World Library  
Flag as Inappropriate
Email this Article

ROC Army

Article Id: WHEBN0001716082
Reproduction Date:

Title: ROC Army  
Author: World Heritage Encyclopedia
Language: English
Subject: Corporal, National Police Agency (Republic of China), List of assault rifles, Conscription in Taiwan, Honor guard, Qiu Qingquan
Publisher: World Heritage Encyclopedia

ROC Army

Not to be confused with People's Liberation Army Ground Force, the military forces of the People's Republic of China (PRC).

Republic of China Army
Zhōnghuá Mínguó Lùjūn

Active 1924-present
Country Taiwan Republic of China
Size 130,000 (2008 est.)
Part of Republic of China Armed Forces
Colors Gold & Green
Engagements Northern Expedition
Sino-Soviet conflict (1929)
Long March
Second Sino-Japanese War
World War II
Battle of Baitag Bogd
Chinese Civil War
Battle of Guningtou
Battle of Yijiangshan Islands
Vietnam War
Commander-in-chief, ROCA Gen. Lee Shying-jow [1]
Insignia Insignia of the ROC Army

Template:Infobox Chinese/HeaderTemplate:Infobox Chinese/ChineseTemplate:Infobox Chinese/Footer

The Republic of China Army (ROCA; Chinese: 中華民國陸軍; pinyin: Zhōnghuá Mínguó Lùjūn) is the largest branch of the armed forces of the Republic of China. An estimated 80% of the ROC Army is located on Taiwan, while the remainder are stationed on the smaller islands of Kinmen, Matsu and Penghu.

As the final line of defense against a possible invasion by the People's Republic of China, the primary focus is on defense and counterattack against amphibious assault and urban warfare.


The ROC Army's current operational strength includes 3 armies, 5 corps. As of 2005, the Army's 35 brigades include 25 infantry brigades, 5 armoured brigades and 3 mechanized infantry brigades.[2][3][4] All infantry brigades stood down and transferred to Reserve Command after 2005.

This update reflects the ROCA ORBAT at the conclusion of the Jinjing Restructuring Plan in 2008.

A new type of unit called defense team (守備隊) is being introduced. These are formed by elements of de-activated brigades under each area defense command. The strength of a defense team may vary from one or more reinforced battalions, making it roughly equal to a regiment. The team CO is usually a full colonel.[5]

  • Army General Headquarters (陸軍司令部)
The ROC Army GHQ is headed by a 3-star general and is responsible for overall command of all ROC Army assets. Army GHQ is subordinate to the General Staff (military), the Minister of Defense (civilian) and the ROC President.
  • Internal Units: Personnel, Combat Readiness & Training, Logistics, Planning, Communications, Electronics & Information, General Affairs, Comptroller, Inspector General, Political Warfare.
  • Aviation and Special Forces Command (航空特戰指揮部)
  • 601 Air Cavalry Brigade (original special force battalion assigned transferred back to 862nd Brigade)
  • 602 Air Cavalry Brigade (original special force battalion assigned transferred back to 862nd Brigade)
  • 603 Air Cavalry Brigade (this is a phantom unit, only exists on paper, no manpower, units, helicopters assigned)
  • 101st Reconnaissance Battalion (better known as Sea Dragon Frogman, has a company station in Kinman, Matsu, 3 in Penghu, and other frontline islands)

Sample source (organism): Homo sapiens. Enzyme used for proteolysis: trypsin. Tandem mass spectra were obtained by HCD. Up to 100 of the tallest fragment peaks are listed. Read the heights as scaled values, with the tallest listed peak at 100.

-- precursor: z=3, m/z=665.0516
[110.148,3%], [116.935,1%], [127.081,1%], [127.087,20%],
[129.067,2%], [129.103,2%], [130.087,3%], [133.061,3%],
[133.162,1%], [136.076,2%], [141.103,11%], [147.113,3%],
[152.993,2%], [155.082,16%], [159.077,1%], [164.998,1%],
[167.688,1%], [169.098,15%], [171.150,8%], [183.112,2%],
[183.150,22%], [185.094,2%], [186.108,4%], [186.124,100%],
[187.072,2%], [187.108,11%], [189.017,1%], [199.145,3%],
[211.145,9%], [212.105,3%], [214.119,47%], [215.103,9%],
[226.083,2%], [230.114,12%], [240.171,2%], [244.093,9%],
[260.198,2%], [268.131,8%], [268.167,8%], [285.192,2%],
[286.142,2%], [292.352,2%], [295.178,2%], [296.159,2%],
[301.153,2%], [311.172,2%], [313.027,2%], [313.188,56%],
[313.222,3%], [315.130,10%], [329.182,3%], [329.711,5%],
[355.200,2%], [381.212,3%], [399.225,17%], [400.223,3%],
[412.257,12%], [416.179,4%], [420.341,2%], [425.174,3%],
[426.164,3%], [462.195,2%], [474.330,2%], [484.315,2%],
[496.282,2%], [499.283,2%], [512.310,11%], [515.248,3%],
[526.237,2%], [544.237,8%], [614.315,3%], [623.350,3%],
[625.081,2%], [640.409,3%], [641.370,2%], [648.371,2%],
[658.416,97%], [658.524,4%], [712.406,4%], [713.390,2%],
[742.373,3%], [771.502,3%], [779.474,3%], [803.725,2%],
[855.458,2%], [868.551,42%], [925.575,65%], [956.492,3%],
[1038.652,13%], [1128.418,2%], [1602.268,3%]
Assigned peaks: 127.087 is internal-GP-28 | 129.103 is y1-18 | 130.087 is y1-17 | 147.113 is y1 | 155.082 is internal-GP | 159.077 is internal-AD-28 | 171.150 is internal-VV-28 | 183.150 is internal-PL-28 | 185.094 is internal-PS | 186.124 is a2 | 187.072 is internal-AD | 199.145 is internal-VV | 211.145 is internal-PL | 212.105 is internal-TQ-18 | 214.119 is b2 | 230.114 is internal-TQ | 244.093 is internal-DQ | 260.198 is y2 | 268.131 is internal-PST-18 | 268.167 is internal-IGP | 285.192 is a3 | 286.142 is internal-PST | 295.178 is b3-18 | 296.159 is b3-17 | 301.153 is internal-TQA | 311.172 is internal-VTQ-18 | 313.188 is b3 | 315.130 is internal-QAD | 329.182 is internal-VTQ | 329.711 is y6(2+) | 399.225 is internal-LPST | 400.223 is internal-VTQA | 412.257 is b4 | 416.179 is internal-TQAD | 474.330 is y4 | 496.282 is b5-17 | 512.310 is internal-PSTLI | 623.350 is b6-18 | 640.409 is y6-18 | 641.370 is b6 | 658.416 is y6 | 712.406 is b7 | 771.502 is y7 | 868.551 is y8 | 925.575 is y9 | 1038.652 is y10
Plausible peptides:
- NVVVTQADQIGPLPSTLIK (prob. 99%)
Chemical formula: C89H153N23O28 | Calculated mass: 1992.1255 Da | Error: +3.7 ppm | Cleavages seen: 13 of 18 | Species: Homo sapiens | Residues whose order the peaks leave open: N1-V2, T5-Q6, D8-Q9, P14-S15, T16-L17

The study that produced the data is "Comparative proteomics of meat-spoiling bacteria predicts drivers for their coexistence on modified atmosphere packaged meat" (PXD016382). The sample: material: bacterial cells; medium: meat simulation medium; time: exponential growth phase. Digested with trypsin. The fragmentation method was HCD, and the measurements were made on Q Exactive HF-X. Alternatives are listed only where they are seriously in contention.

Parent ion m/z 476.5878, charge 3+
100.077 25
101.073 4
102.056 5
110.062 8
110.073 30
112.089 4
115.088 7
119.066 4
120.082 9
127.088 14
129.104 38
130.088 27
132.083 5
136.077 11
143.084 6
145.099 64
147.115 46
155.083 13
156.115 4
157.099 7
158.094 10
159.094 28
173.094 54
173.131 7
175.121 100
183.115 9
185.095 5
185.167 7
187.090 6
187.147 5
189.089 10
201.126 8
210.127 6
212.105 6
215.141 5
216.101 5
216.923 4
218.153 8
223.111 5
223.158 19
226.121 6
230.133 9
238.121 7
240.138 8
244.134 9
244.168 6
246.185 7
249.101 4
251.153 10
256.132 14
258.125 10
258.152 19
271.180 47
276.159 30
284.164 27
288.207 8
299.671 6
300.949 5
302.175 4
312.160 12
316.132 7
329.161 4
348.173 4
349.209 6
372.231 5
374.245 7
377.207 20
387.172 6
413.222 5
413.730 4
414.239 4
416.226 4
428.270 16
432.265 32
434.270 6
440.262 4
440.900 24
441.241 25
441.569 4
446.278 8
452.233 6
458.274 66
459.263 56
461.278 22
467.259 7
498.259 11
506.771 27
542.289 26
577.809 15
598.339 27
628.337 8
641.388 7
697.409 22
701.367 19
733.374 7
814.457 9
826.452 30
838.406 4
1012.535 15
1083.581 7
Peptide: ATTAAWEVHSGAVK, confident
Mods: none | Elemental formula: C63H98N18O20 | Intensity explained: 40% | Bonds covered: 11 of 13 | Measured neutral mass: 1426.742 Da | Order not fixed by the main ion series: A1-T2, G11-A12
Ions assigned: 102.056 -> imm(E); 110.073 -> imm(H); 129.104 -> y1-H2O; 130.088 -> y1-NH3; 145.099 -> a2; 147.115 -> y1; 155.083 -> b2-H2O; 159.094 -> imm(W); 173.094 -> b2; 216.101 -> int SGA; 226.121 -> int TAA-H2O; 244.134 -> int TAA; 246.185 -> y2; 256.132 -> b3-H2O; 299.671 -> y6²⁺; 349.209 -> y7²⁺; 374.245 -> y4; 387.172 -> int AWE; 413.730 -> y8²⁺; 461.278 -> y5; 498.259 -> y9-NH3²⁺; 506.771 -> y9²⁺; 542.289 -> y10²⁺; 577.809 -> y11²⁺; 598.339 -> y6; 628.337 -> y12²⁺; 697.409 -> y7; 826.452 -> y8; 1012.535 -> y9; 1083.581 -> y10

• Special Forces Command (特戰指揮部) In charge of 3 training centers
  • Army Airborne Training Center (大武營「陸軍空降訓練中心」)
  • Army Special Forces Training Center (谷關「陸軍特戰訓練中心」)
  • Army Winter and Mountain Training Center (武嶺寒訓中心)
  • Special Operation Command
  • 862 Special Operation Group (originally 862nd Special Operation Brigade, with 3rd, 4th, and 6th battalion that transferred back from aviation brigades)
  • 871 Special Operation Group (units unknown)
  • 6th Army Corps (第六軍團指揮部): Northern Taiwan
  • 269 Mechanized Infantry Brigade
  • 542 Armor Brigade
  • 584 Armor Brigade
  • 21 Artillery Command
  • 801 MLR Battalion, with 2 company, each with 12 KF-6.
  • 53 Engineer Group
  • 73 Signals Group
  • 33 Chemical Warfare Group
  • 8th Army Corps (第八軍團指揮部): Southern Taiwan
  • 333 Mechanized Infantry Brigade
  • 564 Armor Brigade
  • 43 Artillery Command
  • 802 MLR Battalion, with 2 company, each with 12 KF-6.
  • 54 Engineer Group
  • 75 Signals Group
  • 39 Chemical Warfare Group

  • 10th Army Corps (第十軍團指揮部): Central Taiwan
  • 234 Mechanized Infantry Brigade (will receive CM-32 "Clouded Leopard" wheeled IFV beginning of 2011)[6]
  • 586 Armor Brigade
  • 58 Artillery Command
  • 803 MLR Battalion, with 2 company, each with 12 KF-6.
  • 52 Engineer Group
  • 36 Chemical Warfare Group
  • 74 Signals Group
  • Hua-Tung Defense Command (花東防衛指揮部): Eastern Taiwan
  • Hualien (花蓮) Defense Team
  • Taitung (台東) Area Command
  • Kinmen Defense Command (金門防衛指揮部)
  • Jindong (金東, Kinmen East) Defense Team
  • Jinshih (金西, Kinmen West) Defense Team
  • Shihyu (獅嶼) Defense Team
  • Artillery Group
  • Penghu Defense Command (澎湖防衛指揮部)
  • 1 Armored Battalion, 1 Armored Infantry Battalion, 1 Armored Cav Battalion, 1 mixed Artillery Battalion.
  • Matsu Defense Command (馬祖防衛指揮部)
  • Beigao (北高) Area Command
  • Juguang (莒光) Area Command
  • Dongyin Area Command (東引地區指揮部)
  • Logistics Command (後勤指揮部)
  • Education, Training and Doctorine Command (教育訓練暨準則發展指揮部)
  • Republic of China Military Academy, Training & Command Schools, Chemical Warfare Corps, Engineering Corps, Arsenal Development.
  • Armed Force Reserve Command (後備指揮部)
  • 9 active infantry brigades, 24 Reserve brigades (Activated only in time of war)

ROC Army's former Army Missile Command was transferred to ROC Air Force in 2006.


The Republic of China Military Academy trains officers for the army in a four year program.